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A Time to Reap
 
 
 
 
 
 
 
 
 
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30
Raise the Song of Harvest Home

The characters are the property of the Tolkien Estate. No profit has been, nor will be made from this story.

Come, ye thankful people, come, raise the song of harvest home;
All is safely gathered in, ere the winter storms begin.
God our Maker doth provide for our wants to be supplied;
Come to God’s own temple, come, raise the song of harvest home. – Henry Alford 1844

With very grateful thanks to Raksha who co- wrote this chapter with me.


~~~

It rained lightly during the night; Aragorn and Faramir slumbered peacefully, sheltered by the mighty oak. They slept through cockcrow and only awoke when the sun streamed through the branches causing their damp blankets to gently steam.

The two friends arose rather stiffly and made their way to the centre of the village where the country folk were eating breakfast. “It promises to be a fine day for the celebrations,” said Tasariel greeting them warmly. “The air feels nice and fresh after the rain. I have your clothes ready for you.”

“Thank you, Mistress,” said Aragorn. “How fares Thoron?”

“Well enough, I believe,” said the village healer. “I was not summoned during the night.”

“I had better rouse him ere I eat,” said Aragorn.

“How did you make him sleep so soundly?” Tasariel asked curiously.

“It is another gift of my line,” Aragorn explained. “I am able to send a patient into a healing sleep, but it is very difficult for another to rouse them from it.”

“Well, I suggest we tend this young dragon ere he awakens,” the healer suggested.

Thoron looked rather pale, but when Aragorn and Tasariel examined the sleeping boy, they found no trace of fever, his pulse was steady and the gash on his leg was clean, and already starting to heal, somewhat to Tasariel’s astonishment. “Another of your special gifts?” she queried when Gilrath’s back was turned.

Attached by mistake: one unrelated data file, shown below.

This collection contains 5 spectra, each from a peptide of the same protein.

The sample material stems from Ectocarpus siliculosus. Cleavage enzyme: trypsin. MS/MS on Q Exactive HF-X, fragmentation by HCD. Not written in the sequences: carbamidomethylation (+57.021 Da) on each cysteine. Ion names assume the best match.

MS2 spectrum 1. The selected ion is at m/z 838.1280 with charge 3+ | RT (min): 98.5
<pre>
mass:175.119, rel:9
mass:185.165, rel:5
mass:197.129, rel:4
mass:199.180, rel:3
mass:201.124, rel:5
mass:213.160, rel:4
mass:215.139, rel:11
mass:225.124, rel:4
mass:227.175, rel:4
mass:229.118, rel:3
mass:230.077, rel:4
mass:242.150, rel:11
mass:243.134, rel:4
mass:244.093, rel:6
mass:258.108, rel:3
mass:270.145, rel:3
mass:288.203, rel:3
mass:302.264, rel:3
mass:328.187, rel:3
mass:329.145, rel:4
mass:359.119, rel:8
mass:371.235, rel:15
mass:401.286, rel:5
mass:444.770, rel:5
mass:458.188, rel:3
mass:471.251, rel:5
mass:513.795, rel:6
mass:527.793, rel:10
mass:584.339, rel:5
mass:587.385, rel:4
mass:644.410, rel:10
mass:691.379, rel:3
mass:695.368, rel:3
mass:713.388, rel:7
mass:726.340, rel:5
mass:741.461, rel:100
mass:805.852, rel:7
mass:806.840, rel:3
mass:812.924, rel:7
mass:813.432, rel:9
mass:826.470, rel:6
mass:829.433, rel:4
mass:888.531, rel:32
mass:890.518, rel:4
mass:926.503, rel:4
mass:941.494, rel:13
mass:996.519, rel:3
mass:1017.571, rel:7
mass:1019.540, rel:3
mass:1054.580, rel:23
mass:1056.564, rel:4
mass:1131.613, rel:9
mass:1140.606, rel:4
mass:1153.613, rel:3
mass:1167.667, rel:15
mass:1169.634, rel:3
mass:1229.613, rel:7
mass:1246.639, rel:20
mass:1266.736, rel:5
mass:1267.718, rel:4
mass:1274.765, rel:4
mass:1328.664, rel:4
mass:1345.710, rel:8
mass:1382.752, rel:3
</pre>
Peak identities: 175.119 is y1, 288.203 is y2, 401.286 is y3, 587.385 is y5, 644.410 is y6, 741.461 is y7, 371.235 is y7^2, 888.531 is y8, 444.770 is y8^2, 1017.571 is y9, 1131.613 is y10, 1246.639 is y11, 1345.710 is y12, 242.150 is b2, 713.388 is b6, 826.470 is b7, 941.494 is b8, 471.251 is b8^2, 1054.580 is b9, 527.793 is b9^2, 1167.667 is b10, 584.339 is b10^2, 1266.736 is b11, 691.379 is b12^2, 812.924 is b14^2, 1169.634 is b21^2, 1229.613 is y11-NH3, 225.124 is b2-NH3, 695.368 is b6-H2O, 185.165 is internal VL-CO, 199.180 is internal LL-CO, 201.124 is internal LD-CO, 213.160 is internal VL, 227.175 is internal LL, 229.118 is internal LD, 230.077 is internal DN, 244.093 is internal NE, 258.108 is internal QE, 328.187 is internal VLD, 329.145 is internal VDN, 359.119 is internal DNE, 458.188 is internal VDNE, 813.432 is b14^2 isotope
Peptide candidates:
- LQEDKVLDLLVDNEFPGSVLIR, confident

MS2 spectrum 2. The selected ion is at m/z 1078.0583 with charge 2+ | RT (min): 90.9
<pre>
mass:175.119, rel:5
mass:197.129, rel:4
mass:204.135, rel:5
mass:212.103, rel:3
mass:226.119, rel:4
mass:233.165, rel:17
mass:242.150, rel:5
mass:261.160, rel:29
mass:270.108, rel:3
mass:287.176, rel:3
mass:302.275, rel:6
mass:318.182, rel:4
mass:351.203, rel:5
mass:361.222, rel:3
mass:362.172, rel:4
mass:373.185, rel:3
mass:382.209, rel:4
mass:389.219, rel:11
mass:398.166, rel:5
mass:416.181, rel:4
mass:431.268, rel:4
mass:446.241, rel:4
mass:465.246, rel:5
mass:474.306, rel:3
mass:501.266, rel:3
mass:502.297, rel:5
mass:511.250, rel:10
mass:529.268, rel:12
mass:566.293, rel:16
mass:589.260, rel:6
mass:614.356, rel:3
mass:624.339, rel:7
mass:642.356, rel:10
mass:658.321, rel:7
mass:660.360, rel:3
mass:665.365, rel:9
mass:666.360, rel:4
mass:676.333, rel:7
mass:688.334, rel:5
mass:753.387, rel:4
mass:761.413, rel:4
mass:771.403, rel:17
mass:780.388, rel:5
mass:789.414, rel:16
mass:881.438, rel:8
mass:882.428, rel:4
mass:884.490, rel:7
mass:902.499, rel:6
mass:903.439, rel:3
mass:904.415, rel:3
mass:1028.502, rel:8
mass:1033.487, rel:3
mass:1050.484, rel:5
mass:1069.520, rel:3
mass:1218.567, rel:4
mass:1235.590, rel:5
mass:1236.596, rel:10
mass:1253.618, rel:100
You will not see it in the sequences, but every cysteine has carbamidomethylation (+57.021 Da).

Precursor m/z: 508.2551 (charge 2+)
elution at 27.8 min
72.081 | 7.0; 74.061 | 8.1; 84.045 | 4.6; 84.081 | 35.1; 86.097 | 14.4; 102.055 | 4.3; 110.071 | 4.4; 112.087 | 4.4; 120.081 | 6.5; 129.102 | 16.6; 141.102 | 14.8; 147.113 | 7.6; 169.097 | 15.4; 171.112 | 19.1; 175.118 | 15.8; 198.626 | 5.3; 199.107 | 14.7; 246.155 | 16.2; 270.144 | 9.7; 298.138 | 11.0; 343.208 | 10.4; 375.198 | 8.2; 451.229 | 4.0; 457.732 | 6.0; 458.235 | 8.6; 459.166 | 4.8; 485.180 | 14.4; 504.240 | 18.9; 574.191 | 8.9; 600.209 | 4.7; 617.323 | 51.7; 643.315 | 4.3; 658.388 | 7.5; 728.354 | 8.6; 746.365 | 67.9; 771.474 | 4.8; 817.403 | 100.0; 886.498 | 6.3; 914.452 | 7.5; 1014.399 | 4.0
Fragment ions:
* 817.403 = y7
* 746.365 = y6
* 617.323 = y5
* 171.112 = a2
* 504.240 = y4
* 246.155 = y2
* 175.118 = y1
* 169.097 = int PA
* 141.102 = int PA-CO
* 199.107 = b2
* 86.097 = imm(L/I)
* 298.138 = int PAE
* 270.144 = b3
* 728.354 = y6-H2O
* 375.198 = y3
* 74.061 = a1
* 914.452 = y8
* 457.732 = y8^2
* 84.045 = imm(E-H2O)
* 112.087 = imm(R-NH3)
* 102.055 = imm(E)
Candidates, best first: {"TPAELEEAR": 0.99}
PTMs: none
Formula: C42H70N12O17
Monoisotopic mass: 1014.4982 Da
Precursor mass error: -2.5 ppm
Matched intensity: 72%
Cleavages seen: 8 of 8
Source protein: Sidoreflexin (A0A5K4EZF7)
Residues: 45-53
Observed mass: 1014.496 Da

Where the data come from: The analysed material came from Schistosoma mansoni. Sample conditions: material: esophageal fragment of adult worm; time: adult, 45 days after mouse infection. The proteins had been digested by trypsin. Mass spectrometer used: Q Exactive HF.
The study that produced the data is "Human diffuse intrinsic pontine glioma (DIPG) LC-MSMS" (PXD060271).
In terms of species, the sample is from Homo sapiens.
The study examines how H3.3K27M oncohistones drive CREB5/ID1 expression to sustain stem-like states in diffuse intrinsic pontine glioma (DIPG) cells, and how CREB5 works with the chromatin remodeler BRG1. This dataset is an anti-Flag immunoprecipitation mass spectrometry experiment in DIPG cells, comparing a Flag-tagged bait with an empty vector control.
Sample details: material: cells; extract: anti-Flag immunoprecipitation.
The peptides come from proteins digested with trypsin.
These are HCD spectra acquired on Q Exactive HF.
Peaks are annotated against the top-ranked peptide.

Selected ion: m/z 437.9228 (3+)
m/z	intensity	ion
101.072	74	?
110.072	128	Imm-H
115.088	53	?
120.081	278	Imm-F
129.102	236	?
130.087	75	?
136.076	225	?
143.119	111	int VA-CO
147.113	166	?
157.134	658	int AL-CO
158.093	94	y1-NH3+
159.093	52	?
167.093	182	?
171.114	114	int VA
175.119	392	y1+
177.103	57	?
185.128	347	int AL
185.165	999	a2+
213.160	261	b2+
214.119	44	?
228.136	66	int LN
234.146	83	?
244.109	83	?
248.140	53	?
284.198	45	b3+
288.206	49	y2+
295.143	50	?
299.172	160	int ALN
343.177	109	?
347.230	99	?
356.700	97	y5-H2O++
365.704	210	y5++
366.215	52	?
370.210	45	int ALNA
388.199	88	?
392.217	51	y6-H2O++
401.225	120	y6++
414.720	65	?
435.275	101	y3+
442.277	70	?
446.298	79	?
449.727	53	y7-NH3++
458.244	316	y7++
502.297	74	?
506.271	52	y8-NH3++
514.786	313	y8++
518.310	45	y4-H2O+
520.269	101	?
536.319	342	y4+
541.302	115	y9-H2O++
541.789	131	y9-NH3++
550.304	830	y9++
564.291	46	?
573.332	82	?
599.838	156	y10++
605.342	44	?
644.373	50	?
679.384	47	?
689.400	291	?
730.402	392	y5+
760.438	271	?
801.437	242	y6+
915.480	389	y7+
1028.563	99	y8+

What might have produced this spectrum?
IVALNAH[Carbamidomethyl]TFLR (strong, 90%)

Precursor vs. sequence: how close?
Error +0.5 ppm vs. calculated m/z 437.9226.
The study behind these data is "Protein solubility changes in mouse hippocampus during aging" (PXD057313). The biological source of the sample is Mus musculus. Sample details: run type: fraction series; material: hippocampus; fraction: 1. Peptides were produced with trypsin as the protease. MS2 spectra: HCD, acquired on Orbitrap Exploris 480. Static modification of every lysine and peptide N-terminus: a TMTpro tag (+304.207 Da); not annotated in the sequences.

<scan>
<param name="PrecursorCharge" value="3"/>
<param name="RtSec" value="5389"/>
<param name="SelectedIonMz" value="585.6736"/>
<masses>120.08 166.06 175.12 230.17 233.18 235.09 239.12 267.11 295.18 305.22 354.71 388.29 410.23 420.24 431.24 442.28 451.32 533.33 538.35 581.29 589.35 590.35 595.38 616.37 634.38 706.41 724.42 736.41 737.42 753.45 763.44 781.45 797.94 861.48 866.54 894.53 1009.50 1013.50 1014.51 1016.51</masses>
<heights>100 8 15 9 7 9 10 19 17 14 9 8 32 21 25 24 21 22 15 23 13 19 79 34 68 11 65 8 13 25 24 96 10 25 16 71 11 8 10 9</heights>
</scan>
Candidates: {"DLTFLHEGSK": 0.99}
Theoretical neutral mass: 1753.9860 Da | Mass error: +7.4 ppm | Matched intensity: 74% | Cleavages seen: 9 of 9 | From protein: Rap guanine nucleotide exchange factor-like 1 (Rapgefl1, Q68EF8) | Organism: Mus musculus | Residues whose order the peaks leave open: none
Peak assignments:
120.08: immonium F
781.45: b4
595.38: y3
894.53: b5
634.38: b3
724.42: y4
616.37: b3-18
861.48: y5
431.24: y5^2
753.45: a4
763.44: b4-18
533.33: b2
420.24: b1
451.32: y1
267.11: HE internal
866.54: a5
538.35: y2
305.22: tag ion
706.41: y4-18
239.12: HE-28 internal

Aragorn nodded. ”Indeed so, mistress.” He told Tasariel quietly. He then turned to Thoron’s mother. “It gladdens my heart that Thoron will still be able to support his family. I was concerned for them. Your son will soon be well and should be able to leave his bed later," he told Gilrath. "He will need rest and good food for a while, but his leg should heal completely.” He lightly brushed Thoron’s eyelids with his fingertips, then retreated outside, leaving the cantankerous youth to Tasariel's and his mother’s care. Tasariel joined him a few minutes later.

“Thoron is clear-headed, hungry, and in a very bad temper!” the village healer informed Aragorn. “Maybe I should not have told him that he can borrow the breeches you are wearing until his own are clean and mended!” Her eyes twinkled mischievously. “I will bring your clean garb and some washing water to your hut. Leave your linens for me to wash when I next go down to the stream.”

Aragorn joined his Steward outside their hut. A few moments later Tasariel appeared with their clothes while her neighbour carried a jug of steaming water for them to wash in.

Faramir and Aragorn bathed, then thankfully changed into clean linens and their own tunics and breeches. It was blissful to have well-fitted clothes and breeches that did not threaten to fall down with every step they took!

Breakfast was a cheerful affair. The villagers boasted of the bounty of their yield over that of other villages. Long-married folk teased some of the youngest men and women about upcoming weddings. The children could not contain their own excitement over the imminent ceremony, devouring their food like ravenous puppies, occasionally earning parental displeasure when they tried to instigate battle with the wooden forks, and constantly jumping up and down from their benches to visit each other. Harvest was the highlight of the rural year, when country folk allowed themselves to eat drink and be merry.